Tuesday, 4 August 2015

Two stories that deserve to be true. And provide a smile among all the bad news

It was a pleasure to read about Buzz Aldrin’s expenses claim for a trip to the moon ($33.31 using a “government spacecraft”). A pleasure and also a relief, in a week dominated by news that is dull (the fabricated crisis over migrants at Calais), depressing (the death of Cilla Black) or both (Calais migrants again).

it also reminded me of the story I heard years ago about Neil Armstrong, according to which he was heard to have said, while on the surface of the moon, “good luck, Mr Gorsky.” The story claims that he refused to explain what he meant for more than twenty years until, following the death of Mr Gorsky, he decided he could at last come clean.

It seemed that when he and his brother were kids, they were playing in their backyard when one of them sent a ball into the Gorskys garden next door and Neil went after it. It was lying under the Gorskys’ bedroom window and as he went over to pick it up, he heard a voice from inside. It was Mrs Gorsky’s.

“Oral sex? Oral sex?” she was protesting, “you can have oral sex when the boy next door walks on the moon.”

Hence the “good luck, Mr Gorsky” comment from the moon’s surface.

"Good luck, Mr Gorsky"
May not have happened, but should have
Sadly, it seems that this story may not be entirely true. At least, not true in the sense of corresponding to any kind of historical record. That being said, it’s probably not true that there was ever a British king called Arthur who drew a sword from a stone, but there are even kids who know that story, with cartoons from a reputable company to back them up, so in some sense, it is true. I like to think the Armstrong-Gorsky story is true in that sense – true because it’s too good a story not to be.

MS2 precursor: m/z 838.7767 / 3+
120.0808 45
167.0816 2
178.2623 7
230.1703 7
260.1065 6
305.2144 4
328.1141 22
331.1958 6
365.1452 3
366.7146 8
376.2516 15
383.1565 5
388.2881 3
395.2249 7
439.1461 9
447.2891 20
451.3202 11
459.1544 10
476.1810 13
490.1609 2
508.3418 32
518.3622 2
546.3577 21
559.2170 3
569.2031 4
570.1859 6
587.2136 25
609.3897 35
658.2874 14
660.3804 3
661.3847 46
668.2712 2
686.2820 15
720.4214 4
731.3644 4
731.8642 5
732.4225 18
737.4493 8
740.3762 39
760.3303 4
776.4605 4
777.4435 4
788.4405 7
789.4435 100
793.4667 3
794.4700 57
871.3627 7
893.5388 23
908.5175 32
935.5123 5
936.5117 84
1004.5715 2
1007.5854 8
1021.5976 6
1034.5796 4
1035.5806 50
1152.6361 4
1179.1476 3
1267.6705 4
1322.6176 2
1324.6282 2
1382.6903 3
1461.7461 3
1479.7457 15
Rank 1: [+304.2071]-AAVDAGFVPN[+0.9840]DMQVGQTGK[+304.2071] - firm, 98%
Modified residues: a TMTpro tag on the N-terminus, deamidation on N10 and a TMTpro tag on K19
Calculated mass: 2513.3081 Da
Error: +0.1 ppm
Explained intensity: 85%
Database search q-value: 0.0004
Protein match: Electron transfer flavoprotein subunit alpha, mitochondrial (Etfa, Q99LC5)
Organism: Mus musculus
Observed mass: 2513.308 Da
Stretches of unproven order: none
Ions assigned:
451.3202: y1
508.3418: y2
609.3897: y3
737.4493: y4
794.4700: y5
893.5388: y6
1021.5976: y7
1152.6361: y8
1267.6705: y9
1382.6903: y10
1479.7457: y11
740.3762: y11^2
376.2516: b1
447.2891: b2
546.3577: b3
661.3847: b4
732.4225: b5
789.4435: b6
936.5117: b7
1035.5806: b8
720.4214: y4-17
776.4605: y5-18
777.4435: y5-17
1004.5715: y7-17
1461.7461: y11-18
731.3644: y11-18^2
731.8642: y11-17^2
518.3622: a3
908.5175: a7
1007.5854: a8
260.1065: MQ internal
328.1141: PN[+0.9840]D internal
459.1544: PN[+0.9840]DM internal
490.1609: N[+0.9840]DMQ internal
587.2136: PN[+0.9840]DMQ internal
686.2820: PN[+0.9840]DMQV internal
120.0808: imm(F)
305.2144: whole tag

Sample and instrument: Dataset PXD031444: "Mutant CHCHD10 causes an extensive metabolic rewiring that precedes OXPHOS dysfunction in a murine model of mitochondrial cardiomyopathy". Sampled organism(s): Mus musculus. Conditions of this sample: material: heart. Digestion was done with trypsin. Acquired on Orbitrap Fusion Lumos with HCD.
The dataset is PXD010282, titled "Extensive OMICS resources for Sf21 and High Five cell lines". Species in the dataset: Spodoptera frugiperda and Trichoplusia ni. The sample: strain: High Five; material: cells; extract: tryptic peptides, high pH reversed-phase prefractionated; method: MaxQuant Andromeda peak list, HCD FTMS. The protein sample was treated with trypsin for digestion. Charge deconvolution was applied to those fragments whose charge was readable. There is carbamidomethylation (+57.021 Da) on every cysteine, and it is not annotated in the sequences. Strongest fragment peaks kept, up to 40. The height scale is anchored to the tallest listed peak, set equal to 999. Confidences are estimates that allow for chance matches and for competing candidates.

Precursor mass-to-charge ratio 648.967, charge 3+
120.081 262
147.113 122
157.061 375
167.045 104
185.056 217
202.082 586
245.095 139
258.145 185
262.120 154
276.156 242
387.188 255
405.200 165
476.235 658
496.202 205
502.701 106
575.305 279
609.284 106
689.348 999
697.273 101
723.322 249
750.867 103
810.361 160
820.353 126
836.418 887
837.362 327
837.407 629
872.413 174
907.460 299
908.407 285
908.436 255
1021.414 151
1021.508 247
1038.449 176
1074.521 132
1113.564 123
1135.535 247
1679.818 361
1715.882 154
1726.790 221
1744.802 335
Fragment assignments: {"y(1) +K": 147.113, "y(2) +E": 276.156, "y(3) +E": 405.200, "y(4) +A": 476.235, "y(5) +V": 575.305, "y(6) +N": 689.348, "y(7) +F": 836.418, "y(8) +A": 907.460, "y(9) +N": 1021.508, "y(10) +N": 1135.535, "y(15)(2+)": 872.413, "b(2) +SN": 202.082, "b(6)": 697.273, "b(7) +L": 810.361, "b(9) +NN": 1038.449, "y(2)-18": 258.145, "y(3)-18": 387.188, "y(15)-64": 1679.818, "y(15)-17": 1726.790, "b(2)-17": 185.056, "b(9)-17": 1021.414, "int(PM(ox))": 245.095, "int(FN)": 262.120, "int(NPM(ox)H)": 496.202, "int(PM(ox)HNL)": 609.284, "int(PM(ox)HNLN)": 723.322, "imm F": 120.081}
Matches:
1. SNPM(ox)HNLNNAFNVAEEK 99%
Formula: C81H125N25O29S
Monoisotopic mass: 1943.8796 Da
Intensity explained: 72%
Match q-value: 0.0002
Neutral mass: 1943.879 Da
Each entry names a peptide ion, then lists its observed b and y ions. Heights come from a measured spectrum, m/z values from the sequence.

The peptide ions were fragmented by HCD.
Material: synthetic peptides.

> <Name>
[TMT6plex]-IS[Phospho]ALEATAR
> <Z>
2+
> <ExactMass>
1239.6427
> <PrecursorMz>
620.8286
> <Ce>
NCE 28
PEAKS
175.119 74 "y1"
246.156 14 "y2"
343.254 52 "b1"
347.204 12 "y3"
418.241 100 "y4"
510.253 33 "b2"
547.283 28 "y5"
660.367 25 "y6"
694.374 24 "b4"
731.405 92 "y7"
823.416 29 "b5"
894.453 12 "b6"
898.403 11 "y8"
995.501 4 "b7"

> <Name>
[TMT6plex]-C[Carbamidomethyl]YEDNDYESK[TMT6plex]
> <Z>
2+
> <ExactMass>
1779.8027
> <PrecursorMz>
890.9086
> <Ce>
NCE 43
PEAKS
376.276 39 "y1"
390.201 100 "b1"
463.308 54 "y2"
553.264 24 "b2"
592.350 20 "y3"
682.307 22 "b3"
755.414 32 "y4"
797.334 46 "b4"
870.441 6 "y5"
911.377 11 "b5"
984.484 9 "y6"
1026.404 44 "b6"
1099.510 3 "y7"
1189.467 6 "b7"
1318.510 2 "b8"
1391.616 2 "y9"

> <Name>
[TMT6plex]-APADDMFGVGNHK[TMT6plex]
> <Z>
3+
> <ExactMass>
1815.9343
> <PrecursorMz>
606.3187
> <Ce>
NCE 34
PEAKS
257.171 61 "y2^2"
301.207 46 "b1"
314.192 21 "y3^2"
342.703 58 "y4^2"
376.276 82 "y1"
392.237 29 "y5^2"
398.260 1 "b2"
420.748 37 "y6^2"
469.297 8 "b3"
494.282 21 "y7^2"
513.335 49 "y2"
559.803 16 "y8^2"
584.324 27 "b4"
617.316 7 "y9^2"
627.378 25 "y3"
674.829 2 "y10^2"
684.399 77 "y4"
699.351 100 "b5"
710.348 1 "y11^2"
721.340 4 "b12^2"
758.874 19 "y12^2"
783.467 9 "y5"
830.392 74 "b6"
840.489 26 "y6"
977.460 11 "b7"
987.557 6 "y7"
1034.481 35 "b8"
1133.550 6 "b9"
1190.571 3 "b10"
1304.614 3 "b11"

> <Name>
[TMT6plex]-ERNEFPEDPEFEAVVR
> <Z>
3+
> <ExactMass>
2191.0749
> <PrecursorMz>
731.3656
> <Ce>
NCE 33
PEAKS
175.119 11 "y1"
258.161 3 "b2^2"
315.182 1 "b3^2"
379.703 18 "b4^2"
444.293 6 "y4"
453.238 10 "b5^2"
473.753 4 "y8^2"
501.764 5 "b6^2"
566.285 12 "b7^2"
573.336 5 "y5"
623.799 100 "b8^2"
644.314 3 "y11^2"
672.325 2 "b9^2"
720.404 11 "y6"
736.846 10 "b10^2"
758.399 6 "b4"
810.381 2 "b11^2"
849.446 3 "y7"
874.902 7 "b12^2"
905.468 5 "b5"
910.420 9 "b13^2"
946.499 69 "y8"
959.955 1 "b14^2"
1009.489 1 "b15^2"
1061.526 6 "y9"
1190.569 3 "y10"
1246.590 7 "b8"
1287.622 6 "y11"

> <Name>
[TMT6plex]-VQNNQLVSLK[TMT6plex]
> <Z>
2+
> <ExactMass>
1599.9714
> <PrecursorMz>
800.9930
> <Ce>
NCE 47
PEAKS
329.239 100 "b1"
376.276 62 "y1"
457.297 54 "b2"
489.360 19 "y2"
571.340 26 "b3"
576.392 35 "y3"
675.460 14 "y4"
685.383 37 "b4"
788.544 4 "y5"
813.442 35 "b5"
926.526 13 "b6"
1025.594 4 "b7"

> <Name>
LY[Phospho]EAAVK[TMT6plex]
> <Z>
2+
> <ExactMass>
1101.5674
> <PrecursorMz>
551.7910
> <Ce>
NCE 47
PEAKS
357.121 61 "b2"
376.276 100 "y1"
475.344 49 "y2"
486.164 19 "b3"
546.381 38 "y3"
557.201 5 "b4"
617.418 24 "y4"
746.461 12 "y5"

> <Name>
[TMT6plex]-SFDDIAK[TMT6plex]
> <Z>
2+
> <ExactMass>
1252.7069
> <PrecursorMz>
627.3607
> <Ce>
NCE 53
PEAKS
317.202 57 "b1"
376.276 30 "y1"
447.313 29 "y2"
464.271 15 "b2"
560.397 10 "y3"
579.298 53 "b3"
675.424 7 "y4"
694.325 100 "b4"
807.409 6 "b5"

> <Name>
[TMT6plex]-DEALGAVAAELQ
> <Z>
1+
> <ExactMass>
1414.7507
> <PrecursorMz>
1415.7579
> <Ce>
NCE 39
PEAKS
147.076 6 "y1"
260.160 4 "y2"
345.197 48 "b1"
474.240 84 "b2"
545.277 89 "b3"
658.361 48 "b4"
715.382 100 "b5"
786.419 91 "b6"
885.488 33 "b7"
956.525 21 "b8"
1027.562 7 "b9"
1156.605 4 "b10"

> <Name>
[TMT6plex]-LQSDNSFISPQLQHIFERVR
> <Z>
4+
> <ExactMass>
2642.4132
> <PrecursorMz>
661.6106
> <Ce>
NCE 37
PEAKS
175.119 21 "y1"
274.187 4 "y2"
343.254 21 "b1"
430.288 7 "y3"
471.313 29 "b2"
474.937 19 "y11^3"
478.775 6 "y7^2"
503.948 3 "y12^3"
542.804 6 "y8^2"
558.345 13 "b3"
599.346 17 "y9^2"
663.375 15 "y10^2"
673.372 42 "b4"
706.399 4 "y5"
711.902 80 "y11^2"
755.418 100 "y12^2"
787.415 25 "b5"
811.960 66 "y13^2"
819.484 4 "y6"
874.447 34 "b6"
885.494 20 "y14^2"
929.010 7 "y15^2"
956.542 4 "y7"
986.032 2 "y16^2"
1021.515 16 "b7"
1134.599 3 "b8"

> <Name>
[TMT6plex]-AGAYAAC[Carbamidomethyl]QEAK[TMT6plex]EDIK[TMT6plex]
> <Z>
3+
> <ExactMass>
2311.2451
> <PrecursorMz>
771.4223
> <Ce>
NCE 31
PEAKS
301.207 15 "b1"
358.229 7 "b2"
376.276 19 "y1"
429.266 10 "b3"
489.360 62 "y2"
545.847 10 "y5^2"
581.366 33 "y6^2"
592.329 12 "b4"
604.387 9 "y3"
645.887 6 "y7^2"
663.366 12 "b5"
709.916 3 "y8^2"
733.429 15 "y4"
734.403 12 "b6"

At least with Buzz Aldrin, it seems unlikely that his story is wholly made up. Why, he’s even posted images of the documentation on line – on Twitter, indeed, so it’s hard to imagine it could be false. He also included a US customs declaration for samples of moon rocks which the astronauts brought back with them.

What he hasn’t said is whether he was reimbursed for the travel expenses, or how much duty was payable on the rock samples.

Still, it’s fun that he’s made the papers available.

Of course, if you don't believe that the Apollo 11 astronauts ever actually made it to the moon, that it was all a massive conspiracy, somehow kept secret by the thousands involved, then you’ll probably give no credit to either Buzz Aldrin’s story or Neil Armstrong’s. But then you probably wouldn’t have a sense of humour either, and would miss the joke. In which case I can only leave you with the stories about migrants at Calais and Cilla Black’s death.

And my commiserations, of course.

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